blue and white road sign

The 2022 pri­ma­ry has come and gone (thank­ful­ly).  And while the results have received some dis­cus­sion, as is nor­mal, there is one aspect of the elec­tion cycle that receives lit­tle atten­tion, cer­tain­ly here in Clark County.

It is hard to recall a pre­vi­ous elec­tion in which more polit­i­cal signs were preva­lent.  Oversized signs and a pletho­ra of yard signs were plas­tered all over the local land­scape, most in vio­la­tion of the law reg­u­lat­ing the post­ing of signs, both local ordi­nances and state law.

What is equal­ly puz­zling is why those who are run­ning for pub­lic office (or their work­ers) remain so blithe­ly igno­rant of the laws regard­ing sign place­ment.  One would log­i­cal­ly think that adher­ence to the law would be of para­mount impor­tance to some­one seek­ing pub­lic office.  But that appears to not be the case, and most­ly has nev­er been.

The state of Kentucky specif­i­cal­ly pro­hibits signs not erect­ed in accor­dance with DOH pro­vi­sions, and the state has occa­sion­al­ly act­ed local­ly to see that signs in the state high­way rights-of-way are removed.

Locally, the Winchester/Clark County sign ordi­nance, adopt­ed in 2018, has very spe­cif­ic pro­hi­bi­tions relat­ing to the place­ment of signage.

Section 11.7.C:  “No sign shall be attached to or paint­ed on the sur­face of any tree, util­i­ty pole, or street light.” Fortunately, this pro­vi­sion seems to be most­ly vio­lat­ed only by yard sale signs, as polit­i­cal signs seem to be almost entire­ly yard signs or larg­er post signs.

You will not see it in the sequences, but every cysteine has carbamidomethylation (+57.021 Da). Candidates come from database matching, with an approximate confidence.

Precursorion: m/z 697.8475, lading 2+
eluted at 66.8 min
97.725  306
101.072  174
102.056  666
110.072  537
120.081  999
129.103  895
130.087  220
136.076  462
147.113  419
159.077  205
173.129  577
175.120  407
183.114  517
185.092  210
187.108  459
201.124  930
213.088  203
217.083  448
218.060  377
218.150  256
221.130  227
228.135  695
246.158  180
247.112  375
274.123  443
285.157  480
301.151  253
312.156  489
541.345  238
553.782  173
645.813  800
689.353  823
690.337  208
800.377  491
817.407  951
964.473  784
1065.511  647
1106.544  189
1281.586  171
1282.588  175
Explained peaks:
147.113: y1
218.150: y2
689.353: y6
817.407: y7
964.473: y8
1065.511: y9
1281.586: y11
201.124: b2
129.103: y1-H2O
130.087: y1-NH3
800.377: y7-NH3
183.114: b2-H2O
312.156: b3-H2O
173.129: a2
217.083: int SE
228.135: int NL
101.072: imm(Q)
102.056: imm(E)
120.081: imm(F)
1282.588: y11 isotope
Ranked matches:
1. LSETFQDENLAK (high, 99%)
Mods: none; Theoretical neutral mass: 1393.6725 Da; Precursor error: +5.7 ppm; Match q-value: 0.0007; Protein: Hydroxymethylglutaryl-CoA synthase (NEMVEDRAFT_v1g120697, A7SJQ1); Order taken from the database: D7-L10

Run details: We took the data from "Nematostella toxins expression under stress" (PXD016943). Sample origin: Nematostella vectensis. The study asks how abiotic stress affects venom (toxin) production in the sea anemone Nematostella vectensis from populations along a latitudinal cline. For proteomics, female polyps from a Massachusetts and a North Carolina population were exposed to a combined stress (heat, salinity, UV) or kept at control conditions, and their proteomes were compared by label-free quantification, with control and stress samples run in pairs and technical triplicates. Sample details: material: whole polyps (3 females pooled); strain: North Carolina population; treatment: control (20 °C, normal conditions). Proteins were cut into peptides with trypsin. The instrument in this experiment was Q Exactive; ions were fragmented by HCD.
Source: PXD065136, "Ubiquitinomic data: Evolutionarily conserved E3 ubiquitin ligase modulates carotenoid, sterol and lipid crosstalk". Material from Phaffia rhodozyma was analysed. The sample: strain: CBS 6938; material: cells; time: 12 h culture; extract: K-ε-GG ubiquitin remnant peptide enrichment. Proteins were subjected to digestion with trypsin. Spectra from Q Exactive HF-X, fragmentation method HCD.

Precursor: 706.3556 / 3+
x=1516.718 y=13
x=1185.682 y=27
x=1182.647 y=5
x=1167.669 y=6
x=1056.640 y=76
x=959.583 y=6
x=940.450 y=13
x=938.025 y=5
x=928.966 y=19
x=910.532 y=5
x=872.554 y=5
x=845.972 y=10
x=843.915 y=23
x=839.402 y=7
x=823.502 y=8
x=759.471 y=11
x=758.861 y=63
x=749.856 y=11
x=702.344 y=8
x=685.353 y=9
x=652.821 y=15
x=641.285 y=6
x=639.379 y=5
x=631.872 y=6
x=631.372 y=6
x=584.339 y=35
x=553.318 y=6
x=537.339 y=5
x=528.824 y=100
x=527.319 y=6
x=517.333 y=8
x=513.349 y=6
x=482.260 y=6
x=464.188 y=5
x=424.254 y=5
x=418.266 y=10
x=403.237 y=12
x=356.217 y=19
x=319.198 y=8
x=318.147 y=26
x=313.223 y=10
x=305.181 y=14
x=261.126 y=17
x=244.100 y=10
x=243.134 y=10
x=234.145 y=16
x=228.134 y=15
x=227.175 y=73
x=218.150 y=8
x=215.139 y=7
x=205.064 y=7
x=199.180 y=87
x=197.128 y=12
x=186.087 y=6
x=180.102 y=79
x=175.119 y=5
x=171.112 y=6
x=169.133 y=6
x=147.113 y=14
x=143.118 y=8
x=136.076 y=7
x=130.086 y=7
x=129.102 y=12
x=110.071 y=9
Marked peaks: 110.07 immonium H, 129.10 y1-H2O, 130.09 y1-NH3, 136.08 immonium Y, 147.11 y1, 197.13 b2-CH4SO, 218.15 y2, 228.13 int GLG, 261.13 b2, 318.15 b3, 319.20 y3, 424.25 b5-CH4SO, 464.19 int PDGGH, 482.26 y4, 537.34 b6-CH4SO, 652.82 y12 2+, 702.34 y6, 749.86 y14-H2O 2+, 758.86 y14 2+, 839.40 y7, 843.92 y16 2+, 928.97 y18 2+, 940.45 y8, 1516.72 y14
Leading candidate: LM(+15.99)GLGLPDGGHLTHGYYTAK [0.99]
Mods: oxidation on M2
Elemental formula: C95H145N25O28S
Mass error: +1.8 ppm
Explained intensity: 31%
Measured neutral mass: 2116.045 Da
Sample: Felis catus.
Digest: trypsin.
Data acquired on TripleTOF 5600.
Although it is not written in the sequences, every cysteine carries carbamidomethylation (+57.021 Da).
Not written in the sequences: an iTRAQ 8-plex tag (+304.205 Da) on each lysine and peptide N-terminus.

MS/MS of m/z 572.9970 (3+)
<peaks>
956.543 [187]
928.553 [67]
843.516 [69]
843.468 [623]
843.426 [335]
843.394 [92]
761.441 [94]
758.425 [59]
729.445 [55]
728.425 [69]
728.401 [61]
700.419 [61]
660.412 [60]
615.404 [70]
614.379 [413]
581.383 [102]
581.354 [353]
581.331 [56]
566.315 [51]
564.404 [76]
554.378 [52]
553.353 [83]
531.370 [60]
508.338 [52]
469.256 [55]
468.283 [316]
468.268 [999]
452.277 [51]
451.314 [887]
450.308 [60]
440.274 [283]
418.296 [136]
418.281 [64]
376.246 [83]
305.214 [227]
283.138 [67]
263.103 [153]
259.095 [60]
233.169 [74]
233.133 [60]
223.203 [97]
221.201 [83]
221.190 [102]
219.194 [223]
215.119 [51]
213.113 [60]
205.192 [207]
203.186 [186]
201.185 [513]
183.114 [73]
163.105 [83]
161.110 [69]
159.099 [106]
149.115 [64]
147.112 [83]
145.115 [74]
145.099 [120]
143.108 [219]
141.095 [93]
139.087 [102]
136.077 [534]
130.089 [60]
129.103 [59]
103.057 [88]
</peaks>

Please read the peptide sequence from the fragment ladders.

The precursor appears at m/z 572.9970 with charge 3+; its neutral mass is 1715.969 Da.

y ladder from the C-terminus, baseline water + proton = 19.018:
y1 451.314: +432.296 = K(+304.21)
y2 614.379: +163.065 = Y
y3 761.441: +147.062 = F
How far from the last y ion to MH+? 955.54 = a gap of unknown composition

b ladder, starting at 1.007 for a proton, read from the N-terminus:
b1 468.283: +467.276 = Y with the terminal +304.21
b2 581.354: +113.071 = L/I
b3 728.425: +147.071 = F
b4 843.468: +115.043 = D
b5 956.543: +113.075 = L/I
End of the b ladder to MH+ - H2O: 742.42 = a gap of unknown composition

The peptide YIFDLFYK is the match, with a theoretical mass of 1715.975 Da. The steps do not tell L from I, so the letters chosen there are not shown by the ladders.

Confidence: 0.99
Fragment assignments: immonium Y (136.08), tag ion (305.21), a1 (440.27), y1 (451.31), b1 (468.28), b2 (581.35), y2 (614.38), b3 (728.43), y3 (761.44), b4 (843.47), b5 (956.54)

Section 11.7.H:  “No sign may be placed in or project into the pub­lic or pri­vate street right-of-way, except as specif­i­cal­ly per­mit­ted here­in.” (Yard signs are def­i­nite­ly not spec­i­fied herein).

Section 11.8 Prohibited signs in all zones, sub-sec­tion G spec­i­fies signs in a pub­lic right-of-way.

So, there in three sep­a­rate state­ments of con­di­tions for sign usage, are the clear and con­cise pro­hi­bi­tions on plac­ing signs illegally.

And yet these pro­vi­sions are rou­tine­ly vio­lat­ed every elec­tion sea­son with­out jus­ti­fi­ca­tion and with­out penalty.

Even when such signs show up on what may be assumed to be pri­vate prop­er­ty (which is cer­tain­ly allow­able) it is not unrea­son­able to ques­tion whether the prop­er­ty own­er has actu­al­ly giv­en per­mis­sion for the place­ment of the sign.  This was bla­tant­ly obvi­ous along McClure Road dur­ing the pri­ma­ry when so many signs appeared adja­cent to the road­way and may have either been with­in the right-of-way or on pri­vate prop­er­ty with­out permission.

And it’s cer­tain­ly pos­si­ble that some prop­er­ty own­ers, not famil­iar with the let­ter of the law, are reluc­tant to remove such signs. To be clear, any sign ille­gal­ly locat­ed with­in a pub­lic right-of-way is con­sid­ered detri­tus and can be removed by any­one.

Even our local code enforce­ment office seems reluc­tant to address this gross vio­la­tion of the law. 

Political can­di­dates cer­tain­ly have a right to be able to address the pub­lic by means of these signs.  But the signs must be placed in accor­dance with the law.

Oddly most of the polit­i­cal sig­nage seems to be placed in accor­dance with the pro­vi­sions of the time peri­od dur­ing which they are allowed by local ordi­nance.  Why then can­not the loca­tions of the signs not also be done in a man­ner that is lawful?

It will be inter­est­ing to see if there is any change come November.  Don’t bank on it.

  • Chuck Witt

    Chuck is a retired archi­tect, a for­mer news­pa­per colum­nist, and a life­long res­i­dent of Winchester.